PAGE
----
Sally Stevenson firmly believes the voices of young people are often the most powerful to their peers.
That's why the Illawarra Women's Health Centre general manager is so excited about a "unique research project" called Youth Attitudes to Domestic and Family Violence.
Ms Stevenson said the youth-driven project was being led by students from Warilla and Lake Illawarra high schools.
"The students are doing surveys around the attitudes of youth to domestic and family violence. These surveys will be passed onto researchers from the University of Wollongong," she said.
"This is quite exciting and hasn't been done like this before.
"National surveys have been done but we are going to do a survey of the whole school, from Year 7 to Year 12.
"We will then use the results to work with the schools and the students particularly to develop strategies to combat any attitudes that support violence."
Ms Stevenson said working with project steering committee students from Warilla and Lake Illawarra had been excellent.
"They are committed, articulate, insightful and compassionate young people, determined to make a better life for their communities.
"Knowing they are the future leaders makes us optimistic," she said.
One of the steering committee members, Ben Santiago from Warilla High School, said domestic violence was a serious issue in the Illawarra.
"It is a horrible face of our community," the Year 12 student said.
"People are aware of it but it hasn't been tackled enough. I personally believe there hasn't been enough to fight the problem.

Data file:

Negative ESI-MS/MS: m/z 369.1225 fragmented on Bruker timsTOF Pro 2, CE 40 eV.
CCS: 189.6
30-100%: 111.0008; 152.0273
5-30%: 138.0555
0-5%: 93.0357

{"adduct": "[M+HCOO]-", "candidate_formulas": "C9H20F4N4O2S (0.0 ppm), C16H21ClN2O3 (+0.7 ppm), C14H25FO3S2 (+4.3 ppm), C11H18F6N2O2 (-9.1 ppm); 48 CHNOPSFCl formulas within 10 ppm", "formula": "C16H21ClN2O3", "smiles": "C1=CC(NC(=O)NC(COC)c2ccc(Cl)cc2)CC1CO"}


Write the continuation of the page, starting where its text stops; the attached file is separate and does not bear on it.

"What we are doing is try to find out what young people think about domestic violence.
"It is a project that the people involved in are very passionate about. It is not just a faceless project.
"We generally care about it and hope it helps in some way."
It [domestic violence] is a horrible face of our community.Warilla High student Ben Santiago
Fellow Warilla High student Isabella Morrison hopes the entire school community can come together to help those affected by domestic violence.
"At the moment I think it is a little taboo, we don't really talk about it," she said.
"I don't actually know anyone in the school that has gone through it because it is private.
"I hope this survey brings the school community together because I believe the more educated we are the better we can help people who are going through hard times in regards to domestic violence."
Student support officer Jewel Vukicevic said Warilla High School was sending 1300 envelopes to all school parents informing them about the upcoming surveys on November 21 and 28.
"This project is something the school feels strongly about because we know the statistics and we also know there are people in our school community that are touched by this," she said.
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Ms Stevenson added it was important the project incorporated schools in the electorate of Shellharbour, which still has the most incidents of domestic violence in NSW.
"Attitudes towards gender inequality and violence are among the many factors that contribute to this violence," she said.
"If we can understand young people's attitudes towards violence - and work with them to move away from any violence supporting attitudes - then we will be making a strong contribution to ongoing reduction of DFV especially if we can work with our future community leaders and influencers."